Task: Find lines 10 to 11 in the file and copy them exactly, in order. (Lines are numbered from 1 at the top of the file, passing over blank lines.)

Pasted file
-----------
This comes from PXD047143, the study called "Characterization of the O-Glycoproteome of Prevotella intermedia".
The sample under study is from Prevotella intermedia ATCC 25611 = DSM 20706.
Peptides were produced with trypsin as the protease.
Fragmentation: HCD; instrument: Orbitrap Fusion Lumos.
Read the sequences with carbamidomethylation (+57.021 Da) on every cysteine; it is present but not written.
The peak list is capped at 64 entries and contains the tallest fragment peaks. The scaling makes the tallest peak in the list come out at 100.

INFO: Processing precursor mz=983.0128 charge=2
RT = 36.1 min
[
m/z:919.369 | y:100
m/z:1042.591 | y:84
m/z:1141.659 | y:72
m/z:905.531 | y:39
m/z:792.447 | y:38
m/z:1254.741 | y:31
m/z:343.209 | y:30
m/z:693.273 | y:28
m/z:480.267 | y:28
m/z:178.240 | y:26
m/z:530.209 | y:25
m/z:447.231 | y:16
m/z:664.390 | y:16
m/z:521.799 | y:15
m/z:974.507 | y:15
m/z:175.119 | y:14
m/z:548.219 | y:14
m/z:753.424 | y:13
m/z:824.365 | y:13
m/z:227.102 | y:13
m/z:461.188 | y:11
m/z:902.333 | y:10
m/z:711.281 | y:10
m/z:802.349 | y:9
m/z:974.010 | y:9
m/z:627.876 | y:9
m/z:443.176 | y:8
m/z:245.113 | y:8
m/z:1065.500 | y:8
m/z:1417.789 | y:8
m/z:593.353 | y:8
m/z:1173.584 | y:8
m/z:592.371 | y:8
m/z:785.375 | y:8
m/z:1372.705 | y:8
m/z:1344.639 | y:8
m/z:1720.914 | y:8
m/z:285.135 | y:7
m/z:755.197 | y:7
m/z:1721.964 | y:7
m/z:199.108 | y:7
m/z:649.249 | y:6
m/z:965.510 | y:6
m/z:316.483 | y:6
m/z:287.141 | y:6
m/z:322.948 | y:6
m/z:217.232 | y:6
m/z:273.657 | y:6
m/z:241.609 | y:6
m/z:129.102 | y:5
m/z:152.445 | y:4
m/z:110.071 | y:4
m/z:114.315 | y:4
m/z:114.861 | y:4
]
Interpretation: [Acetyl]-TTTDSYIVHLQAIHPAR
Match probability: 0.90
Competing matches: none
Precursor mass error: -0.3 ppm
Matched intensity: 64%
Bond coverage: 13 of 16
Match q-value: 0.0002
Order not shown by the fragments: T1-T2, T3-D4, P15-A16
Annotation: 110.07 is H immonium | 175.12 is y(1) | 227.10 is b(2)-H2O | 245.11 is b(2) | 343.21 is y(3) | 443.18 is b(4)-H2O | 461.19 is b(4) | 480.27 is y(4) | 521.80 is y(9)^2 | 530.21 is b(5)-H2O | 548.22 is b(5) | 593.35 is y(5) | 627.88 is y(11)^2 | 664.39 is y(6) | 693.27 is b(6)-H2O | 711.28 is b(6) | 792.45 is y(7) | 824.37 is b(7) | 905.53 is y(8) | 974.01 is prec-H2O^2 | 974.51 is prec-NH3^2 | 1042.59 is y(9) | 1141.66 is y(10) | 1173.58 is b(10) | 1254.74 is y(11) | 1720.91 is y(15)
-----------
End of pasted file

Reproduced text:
m/z:919.369 | y:100
m/z:1042.591 | y:84